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Summary

The service of Britannia is not for the faint of heart - or conscience...

After defeating a clockwork army bent upon regicide, the sorceress Emma Bannon and genius detective Archibald Clare have come to respect each other's skills, despite the fact that magic and logic are usually opposing forces. So when the Queen asks Emma to track down a missing doctor who holds the key to a deadly new weapon, Archibald's deductive talent may be just what she needs to find the man, before his destructive discovery sets the entire capital city ablaze...The game is afoot. And the Red Plague rises.

©2013 Lilith Saintcrow (P)2013 Hachette Audio

Critic reviews

"Unlike so much current pseudo-steampunk this isn't just fantasy with cogs stuck on. A really good read." (SFX)
"Rockets through a Britain-that-wasn't with magic and industrial mayhem with a firm nod to Holmes." (Patricia Briggs)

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  • Paul McMahon
  • 26-02-14

Story telling style over plot.

Introspection seems to have taken over plot development; exposition, particularly to set character, in “The Iron Wyrm Affair”. The more I heard of the internal thoughts, the harder I found it to believe in the characters … hard boiled sorceress and unparalleled logic machine … Bannon always self-doubting, and worrying about it; genius detective (supposed to be good at putting data into context, continually taken by surprise by the most obvious developments) Archibald Clare always talking to himself about how he shouldn’t be thinking about …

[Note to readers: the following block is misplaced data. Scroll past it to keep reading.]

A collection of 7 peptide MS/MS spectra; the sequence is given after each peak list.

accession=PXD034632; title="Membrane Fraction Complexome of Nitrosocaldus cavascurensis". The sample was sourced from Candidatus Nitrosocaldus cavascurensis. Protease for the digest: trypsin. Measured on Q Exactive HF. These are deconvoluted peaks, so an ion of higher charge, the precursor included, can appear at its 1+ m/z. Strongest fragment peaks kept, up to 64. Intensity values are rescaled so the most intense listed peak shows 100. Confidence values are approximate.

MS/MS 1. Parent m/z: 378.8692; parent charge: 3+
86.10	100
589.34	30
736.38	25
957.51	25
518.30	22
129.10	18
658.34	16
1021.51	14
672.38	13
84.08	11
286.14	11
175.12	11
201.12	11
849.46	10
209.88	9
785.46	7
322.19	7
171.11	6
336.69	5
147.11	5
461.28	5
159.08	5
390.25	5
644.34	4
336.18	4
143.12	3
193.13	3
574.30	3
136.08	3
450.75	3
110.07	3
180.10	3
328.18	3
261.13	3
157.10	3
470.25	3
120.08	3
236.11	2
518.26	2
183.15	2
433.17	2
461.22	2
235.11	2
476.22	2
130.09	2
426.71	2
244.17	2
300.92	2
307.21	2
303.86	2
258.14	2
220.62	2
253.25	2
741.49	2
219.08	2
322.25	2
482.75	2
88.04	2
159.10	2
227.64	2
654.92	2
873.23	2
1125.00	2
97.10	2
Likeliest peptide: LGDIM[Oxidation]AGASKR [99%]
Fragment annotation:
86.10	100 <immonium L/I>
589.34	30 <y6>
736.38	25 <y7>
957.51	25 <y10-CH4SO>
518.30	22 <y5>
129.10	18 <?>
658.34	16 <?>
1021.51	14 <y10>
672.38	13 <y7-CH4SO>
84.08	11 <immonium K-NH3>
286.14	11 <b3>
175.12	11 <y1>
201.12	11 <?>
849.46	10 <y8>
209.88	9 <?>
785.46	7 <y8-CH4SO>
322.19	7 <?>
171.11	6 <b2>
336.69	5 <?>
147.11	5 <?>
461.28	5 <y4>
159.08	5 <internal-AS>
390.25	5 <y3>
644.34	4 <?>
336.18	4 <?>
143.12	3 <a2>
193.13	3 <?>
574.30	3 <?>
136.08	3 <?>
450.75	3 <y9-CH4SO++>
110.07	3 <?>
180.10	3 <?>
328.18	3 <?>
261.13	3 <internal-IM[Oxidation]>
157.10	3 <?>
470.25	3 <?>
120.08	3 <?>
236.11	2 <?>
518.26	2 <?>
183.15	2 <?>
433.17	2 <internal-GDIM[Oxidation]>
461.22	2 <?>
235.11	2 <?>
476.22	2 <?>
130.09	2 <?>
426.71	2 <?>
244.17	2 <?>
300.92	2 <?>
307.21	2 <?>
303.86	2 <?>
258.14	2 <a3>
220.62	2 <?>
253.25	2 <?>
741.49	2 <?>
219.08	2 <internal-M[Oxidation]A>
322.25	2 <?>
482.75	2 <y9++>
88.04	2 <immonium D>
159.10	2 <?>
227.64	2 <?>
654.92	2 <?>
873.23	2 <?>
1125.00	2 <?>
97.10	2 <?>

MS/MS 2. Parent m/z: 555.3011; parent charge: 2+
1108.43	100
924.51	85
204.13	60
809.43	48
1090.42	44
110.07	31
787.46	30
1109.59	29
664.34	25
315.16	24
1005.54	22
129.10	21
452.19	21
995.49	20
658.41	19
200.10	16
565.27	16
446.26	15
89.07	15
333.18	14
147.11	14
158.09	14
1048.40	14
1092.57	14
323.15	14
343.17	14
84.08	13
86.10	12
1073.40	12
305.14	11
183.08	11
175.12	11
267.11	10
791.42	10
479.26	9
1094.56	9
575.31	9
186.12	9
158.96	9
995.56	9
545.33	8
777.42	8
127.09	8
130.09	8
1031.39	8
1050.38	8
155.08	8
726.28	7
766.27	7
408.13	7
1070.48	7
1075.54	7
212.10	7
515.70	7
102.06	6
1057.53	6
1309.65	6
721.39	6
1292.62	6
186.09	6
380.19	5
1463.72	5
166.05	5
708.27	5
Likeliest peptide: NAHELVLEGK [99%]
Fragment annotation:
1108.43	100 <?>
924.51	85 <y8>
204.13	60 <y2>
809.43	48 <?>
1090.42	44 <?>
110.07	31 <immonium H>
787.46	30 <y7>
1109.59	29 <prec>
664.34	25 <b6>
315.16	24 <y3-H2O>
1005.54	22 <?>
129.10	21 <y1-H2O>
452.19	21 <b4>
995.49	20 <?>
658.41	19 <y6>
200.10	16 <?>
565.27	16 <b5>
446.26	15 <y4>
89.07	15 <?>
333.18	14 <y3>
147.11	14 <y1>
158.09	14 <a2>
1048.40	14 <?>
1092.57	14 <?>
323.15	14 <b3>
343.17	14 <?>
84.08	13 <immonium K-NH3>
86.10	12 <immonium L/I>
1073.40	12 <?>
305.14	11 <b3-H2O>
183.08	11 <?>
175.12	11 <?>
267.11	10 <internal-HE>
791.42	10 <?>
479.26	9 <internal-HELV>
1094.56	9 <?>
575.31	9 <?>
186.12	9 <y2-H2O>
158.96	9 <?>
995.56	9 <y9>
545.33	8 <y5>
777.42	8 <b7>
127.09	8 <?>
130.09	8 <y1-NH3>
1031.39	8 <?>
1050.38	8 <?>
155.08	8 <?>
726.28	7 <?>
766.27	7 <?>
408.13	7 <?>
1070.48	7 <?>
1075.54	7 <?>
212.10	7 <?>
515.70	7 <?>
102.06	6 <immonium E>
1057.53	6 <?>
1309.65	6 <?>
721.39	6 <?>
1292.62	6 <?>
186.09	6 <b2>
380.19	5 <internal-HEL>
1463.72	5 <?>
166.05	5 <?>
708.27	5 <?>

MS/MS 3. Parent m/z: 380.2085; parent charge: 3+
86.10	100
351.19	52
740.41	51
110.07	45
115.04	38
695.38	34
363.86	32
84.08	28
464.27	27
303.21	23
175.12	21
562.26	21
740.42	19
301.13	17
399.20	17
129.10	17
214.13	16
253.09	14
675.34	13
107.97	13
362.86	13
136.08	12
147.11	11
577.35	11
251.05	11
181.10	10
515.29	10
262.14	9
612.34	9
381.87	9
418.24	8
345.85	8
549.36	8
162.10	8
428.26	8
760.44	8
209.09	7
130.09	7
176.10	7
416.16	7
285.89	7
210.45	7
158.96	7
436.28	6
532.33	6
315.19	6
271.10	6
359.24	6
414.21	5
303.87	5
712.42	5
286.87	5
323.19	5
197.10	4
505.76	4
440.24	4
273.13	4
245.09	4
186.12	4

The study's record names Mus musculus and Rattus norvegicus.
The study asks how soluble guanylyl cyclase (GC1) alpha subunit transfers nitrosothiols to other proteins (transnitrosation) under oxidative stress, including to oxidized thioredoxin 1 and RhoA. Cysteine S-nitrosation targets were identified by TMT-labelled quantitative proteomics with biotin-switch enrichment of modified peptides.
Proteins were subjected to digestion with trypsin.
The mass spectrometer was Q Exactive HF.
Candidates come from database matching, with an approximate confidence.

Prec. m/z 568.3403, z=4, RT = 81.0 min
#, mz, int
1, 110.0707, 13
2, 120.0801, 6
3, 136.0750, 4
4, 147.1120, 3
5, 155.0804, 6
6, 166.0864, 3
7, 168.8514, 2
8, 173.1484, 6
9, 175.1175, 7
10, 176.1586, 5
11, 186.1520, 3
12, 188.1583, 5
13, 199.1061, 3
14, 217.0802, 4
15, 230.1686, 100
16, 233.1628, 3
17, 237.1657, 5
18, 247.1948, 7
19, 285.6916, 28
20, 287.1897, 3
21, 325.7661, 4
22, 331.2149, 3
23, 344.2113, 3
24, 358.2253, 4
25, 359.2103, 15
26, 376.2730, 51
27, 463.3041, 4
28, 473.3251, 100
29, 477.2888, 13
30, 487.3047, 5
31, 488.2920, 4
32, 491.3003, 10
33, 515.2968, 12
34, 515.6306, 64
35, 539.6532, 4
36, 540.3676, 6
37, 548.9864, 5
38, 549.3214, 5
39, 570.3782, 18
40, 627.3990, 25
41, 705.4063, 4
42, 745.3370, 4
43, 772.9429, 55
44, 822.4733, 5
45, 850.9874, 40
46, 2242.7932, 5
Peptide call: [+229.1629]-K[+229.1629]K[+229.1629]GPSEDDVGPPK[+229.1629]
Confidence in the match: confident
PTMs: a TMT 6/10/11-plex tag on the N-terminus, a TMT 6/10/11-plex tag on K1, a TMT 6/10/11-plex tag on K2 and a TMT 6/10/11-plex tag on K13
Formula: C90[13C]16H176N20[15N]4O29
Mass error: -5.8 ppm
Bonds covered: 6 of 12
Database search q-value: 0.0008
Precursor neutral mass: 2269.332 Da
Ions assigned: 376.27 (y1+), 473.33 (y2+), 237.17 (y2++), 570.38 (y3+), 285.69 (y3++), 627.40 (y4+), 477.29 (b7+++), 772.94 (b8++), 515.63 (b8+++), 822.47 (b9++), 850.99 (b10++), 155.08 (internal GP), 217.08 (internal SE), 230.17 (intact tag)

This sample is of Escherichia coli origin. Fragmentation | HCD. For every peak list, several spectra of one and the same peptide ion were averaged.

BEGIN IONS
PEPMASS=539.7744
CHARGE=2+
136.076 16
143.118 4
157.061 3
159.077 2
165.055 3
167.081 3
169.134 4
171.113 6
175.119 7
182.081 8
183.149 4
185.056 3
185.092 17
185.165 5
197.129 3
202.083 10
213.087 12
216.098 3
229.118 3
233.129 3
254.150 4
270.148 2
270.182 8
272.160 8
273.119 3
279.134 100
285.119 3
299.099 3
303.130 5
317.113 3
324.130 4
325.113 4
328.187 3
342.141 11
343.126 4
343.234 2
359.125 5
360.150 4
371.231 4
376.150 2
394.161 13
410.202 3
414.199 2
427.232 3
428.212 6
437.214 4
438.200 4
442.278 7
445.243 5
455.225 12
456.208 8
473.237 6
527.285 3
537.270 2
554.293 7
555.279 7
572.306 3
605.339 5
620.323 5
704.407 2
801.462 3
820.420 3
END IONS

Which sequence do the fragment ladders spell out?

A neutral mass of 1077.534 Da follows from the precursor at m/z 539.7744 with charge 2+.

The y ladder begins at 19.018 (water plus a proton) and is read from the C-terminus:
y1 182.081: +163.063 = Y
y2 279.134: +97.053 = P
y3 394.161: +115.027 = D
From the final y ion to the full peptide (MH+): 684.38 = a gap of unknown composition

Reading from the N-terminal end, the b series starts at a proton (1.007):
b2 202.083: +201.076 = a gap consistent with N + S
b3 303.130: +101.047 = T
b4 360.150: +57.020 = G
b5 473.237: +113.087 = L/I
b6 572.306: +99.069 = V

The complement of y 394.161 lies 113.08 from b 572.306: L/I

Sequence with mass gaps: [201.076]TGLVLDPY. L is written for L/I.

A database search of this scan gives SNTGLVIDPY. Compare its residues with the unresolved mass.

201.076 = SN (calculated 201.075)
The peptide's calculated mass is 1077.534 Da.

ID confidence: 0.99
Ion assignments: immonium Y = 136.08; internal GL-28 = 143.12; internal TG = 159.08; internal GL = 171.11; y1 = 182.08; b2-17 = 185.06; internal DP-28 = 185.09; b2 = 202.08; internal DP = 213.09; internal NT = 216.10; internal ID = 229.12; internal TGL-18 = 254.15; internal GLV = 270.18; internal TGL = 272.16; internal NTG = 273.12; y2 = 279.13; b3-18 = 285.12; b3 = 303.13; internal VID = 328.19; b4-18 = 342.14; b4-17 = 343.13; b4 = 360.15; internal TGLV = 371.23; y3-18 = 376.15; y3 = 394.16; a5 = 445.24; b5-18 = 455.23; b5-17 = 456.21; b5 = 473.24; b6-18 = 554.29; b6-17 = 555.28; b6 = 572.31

The first book was full of steampunk description, “fantastical mech monsters”, intriguing; this is all about confused, out of character - as they are represented from narration, stream of consciousness self-characterization.

All this affects Jane Collingwood’s effort. Stream of consciousness requires different ‘voice’; there is so much of it here it is difficult to endure.

The development of plot was more interesting in the first book. Here is just seems to drag itself into the narrative fighting against the flow.